By Reese Cassard
No matter where you work, offices are filled with a variety of people. Here at August Lang & Husak, we like to think we’re filled with good people. We understand our field of work hasn’t been known as a bastion of sincerity, but we do believe advertising can be a force for good. In fact, I had a hunch our office was filled with people who had known that since before they worked here. So, I asked a few folks to tell me about an early ad that really made them consider advertising as a career. Here’s a look at some of the ads that inspired the good people here at AL&H to enter this profession with high minded intentions.
Alka Seltzer: I Can’t Believe I ate the Whole Thing
Mike August, our CEO, recalls this now Hall of Fame Ad as one of the first to engage him with the business. “People couldn’t wait to see what they’d do next” he recalls, and that’s something we hope to achieve with our work.
VW Beetle: Funeral Procession
Bill Lang, our marketing chief, sent me this clever spot for the early VW Beetle.
“It did a great job presenting a value proposition in a way everyone can relate to, without smacking you in the face with it. It’s also a fun story. One of the old commercials that you can point to as an example of an ad you can like, that translates into a product you can like.”
Canadian Film Board for Ontario
Chuck Husak, our creative director, told me about an interesting ad from the sixties. Despite digging through the deepest pits of the internet, I could not find it archived anywhere, so I’ll let you take his word for it.
“Without a doubt, a series of TV spots done in the late 60s by the Canadian Film Board for Ontario tourism convinced me that advertising could not only be wacky and fun—but elegant, epic, and simply beautiful. The music wasn’t a jingle—it was more like a feature score. That work made me want to be in the business, and even go to Ontario.”
Banned Condom Commercial
Wayne Ctvrtnik, our production manager, is fairly new to the business, and couldn’t recall a specific example, but he did provide some insightful and humorous thoughts on the state of today’s marketing.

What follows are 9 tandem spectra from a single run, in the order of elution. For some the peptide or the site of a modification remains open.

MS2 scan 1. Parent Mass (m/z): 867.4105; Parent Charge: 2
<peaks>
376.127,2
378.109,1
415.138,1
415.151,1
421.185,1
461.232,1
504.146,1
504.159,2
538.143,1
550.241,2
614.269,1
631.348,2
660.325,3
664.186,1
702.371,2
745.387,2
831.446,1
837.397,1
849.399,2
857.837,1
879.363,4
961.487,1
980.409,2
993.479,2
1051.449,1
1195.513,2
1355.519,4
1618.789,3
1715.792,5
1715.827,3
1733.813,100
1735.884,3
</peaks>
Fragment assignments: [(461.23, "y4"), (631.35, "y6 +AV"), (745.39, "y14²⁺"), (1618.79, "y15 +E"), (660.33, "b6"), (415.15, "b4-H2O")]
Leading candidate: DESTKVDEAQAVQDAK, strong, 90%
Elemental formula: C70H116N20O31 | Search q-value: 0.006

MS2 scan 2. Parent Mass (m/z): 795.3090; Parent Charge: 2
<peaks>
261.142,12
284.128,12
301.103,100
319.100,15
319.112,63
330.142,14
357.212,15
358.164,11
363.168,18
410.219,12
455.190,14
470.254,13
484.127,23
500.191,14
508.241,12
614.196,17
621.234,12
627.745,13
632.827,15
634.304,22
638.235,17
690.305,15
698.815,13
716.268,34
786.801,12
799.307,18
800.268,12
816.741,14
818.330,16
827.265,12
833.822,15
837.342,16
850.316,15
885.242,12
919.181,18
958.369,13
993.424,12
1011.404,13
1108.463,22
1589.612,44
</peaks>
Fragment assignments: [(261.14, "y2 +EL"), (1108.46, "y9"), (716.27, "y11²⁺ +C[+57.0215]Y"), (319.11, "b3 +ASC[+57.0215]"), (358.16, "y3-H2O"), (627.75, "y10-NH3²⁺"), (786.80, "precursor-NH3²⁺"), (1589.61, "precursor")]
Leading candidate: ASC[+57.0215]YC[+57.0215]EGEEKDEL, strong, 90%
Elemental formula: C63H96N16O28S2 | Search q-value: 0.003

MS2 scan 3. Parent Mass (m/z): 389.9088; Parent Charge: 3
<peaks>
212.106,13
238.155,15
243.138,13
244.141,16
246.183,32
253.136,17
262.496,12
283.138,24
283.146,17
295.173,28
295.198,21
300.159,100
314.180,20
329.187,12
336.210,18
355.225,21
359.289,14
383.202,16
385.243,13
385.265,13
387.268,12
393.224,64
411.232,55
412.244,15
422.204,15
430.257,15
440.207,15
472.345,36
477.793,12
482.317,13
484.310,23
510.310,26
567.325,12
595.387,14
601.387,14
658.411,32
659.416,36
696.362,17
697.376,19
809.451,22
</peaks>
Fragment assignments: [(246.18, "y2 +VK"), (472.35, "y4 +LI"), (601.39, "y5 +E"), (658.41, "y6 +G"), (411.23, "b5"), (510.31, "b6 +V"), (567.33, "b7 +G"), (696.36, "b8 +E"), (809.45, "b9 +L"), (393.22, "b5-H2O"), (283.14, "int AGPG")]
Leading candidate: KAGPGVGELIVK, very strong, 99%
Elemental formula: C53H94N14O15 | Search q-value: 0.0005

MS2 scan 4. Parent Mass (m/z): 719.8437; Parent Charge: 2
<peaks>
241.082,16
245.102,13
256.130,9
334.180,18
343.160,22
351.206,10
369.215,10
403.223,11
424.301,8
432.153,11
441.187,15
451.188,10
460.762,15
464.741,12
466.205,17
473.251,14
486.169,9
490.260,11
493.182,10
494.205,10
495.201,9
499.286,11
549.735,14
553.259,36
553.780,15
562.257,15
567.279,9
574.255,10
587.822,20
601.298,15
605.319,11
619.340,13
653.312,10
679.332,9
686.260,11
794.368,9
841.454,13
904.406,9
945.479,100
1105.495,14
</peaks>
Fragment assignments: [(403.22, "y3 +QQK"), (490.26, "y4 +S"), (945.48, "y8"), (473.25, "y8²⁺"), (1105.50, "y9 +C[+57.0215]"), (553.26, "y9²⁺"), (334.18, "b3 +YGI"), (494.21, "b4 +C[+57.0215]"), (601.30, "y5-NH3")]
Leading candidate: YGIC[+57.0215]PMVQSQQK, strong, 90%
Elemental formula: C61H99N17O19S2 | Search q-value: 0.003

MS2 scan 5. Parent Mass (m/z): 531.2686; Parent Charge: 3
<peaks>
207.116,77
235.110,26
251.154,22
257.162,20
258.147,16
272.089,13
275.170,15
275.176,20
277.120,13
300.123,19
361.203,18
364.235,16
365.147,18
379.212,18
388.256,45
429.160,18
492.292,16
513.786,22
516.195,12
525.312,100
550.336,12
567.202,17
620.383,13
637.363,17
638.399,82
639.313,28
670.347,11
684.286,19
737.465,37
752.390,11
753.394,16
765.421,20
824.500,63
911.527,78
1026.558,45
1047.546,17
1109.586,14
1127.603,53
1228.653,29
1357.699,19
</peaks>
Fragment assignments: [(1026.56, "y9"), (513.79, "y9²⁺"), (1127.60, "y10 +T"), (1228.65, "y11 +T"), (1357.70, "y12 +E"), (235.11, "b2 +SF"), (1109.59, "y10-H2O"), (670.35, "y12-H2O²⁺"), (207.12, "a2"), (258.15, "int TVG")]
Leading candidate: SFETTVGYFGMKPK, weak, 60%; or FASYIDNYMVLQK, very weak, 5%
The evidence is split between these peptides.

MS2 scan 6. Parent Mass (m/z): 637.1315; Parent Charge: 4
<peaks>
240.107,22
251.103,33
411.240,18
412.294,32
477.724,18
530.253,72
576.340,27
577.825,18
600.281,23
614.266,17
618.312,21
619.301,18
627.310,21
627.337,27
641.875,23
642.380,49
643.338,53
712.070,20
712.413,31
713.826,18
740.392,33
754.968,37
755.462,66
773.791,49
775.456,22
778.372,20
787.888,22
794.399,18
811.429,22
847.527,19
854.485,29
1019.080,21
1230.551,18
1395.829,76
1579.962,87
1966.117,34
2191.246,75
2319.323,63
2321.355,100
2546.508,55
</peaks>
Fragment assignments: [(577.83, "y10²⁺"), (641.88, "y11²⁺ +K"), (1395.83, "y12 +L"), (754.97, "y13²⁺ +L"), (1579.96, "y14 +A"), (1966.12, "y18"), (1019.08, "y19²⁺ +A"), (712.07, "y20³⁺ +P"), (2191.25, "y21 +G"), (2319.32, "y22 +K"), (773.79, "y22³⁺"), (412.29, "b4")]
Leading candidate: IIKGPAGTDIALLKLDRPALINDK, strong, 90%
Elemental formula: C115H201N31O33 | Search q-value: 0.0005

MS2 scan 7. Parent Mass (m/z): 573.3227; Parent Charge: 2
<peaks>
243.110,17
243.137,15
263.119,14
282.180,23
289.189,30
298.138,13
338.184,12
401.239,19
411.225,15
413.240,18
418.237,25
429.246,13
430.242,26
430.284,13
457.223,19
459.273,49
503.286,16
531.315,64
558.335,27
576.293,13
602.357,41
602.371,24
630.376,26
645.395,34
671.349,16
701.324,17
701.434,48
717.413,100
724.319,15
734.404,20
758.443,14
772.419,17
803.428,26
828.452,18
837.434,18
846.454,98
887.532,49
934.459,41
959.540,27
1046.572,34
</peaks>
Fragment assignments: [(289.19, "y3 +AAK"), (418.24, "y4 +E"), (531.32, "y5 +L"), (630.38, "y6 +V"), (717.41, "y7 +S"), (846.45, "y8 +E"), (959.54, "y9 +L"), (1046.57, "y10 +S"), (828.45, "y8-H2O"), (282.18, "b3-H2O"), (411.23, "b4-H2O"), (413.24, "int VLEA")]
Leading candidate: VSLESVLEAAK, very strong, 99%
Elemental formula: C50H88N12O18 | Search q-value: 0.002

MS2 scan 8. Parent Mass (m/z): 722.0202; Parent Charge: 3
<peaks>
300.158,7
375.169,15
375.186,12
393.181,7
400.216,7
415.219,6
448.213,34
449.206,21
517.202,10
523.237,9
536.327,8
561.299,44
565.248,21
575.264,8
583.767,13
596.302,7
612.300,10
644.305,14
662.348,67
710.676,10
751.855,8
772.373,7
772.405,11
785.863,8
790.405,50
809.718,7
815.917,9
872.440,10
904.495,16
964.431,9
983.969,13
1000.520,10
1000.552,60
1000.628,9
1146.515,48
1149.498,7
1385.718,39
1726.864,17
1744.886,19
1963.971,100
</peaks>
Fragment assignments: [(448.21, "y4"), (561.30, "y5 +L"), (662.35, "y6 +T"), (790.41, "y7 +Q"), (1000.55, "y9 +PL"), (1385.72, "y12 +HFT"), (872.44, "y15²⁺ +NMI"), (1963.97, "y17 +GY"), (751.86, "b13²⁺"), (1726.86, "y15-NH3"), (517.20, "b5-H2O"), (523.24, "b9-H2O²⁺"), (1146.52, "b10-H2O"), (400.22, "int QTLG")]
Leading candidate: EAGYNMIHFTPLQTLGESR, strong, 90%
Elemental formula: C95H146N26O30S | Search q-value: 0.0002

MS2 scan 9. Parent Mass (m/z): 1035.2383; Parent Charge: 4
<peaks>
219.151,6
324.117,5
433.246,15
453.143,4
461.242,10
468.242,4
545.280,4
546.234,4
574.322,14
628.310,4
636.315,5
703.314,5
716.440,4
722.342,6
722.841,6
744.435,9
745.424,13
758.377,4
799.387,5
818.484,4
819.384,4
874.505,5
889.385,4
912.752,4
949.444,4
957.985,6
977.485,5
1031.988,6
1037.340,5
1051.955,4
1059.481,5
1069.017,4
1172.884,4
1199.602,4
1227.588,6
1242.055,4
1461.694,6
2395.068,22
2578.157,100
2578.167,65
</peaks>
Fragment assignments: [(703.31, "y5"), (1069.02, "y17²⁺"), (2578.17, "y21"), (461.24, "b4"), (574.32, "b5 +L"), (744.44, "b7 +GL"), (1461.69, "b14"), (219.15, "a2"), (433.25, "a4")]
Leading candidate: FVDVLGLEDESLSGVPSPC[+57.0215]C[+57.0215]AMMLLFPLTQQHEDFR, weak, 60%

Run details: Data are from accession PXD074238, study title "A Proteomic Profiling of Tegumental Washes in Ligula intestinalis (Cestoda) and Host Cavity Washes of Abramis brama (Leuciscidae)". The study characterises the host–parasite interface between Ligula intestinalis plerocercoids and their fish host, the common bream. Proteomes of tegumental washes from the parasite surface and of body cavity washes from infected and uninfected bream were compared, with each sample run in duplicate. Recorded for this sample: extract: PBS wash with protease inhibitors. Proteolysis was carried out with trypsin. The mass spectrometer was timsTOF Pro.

“The early Super Bowl ads were usually so different for their time and people so looked forward to the innovation that wasn’t being done as a norm, these series were usually ahead of their time. Cutting edge, for then. Now days they don’t seem to have the impact like the early ones did. I find the US is not ready to laugh at themselves like the Europeans are. The Brits do some of the funniest spots.”
Image of The Green Giant
Bonnie Weaver, our president and owner of two waddling Yorkies, provided memories of early, iconic brands, as well as the insights behind her interest in marketing.
“The ads that caught my interest were the ones with characters like Tony the Tiger and the Jolly Green Giant. One of the biggest reasons I got in the business was my fascination with why people buy, or do, something. The whole human factor behind the economy.”
Beautiful Fashion Print Ads
Melissa Meyers, our associate creative director, had a wonderfully nostalgic view on the art of advertising, and how someone was having fun making others look good.
“I remember as a teen flipping through fashion magazines and paying more attention to the print ads than the actual articles, and I still do actually. I liked looking at all of the “pretty pictures” and realized that it was someone’s job to create them.”
Nike Freestyle Rhythm
Bryant Prince, our talented art director, recalls an impressive piece from Nike. One that tickles both our creative and competitive bones.
“This was the first commercial I saw like this and I thought it was very creative and engaging. Around this time, street basketball tapes and fancy crossovers were all of the rage and Nike used the hype to it’s advantage perfectly. Very entertaining spot that made me think who was the brains behind it all.”
Chipotle: The Scarecrow
Snigdah Rao, my fellow summer intern, brought up this wonderful ad from Chipotle. Insightful, effective, and for a good cause. Something we strive for in our work here.
“This advertisement is one of my favorites, because it tells a story. I know it’s not an old advertisement, but I was never really moved by any commercials until this one. I like that there is a character in an alternate world, who doesn’t like his circumstances but has the opportunity to change them. It’s powerful marketing because it challenges you to think about your own situation, but still ties back to Chipotle in a subtle way”
Chrysler: Made in Detroit
As for me, this ad for Chrysler really pushed the thought of advertising into a reality. It aired during the Superbowl my senior year of high school. I had already committed to a college, but had no clue what I wanted to study. The way this ad paired Detroit and an American Auto Company, a city and market with such losing images at the time, and completely flipped the script blew me away. I knew I had to give copywriting a shot.
So there they are. They cover different products from different eras, but they all tie back to a group of people working together in an office that inspires big ideas. We may not have the budget Nike gets to use, or the celebrity endorsements of Eminem, but we do have a batch of good people aspiring to do the same great work.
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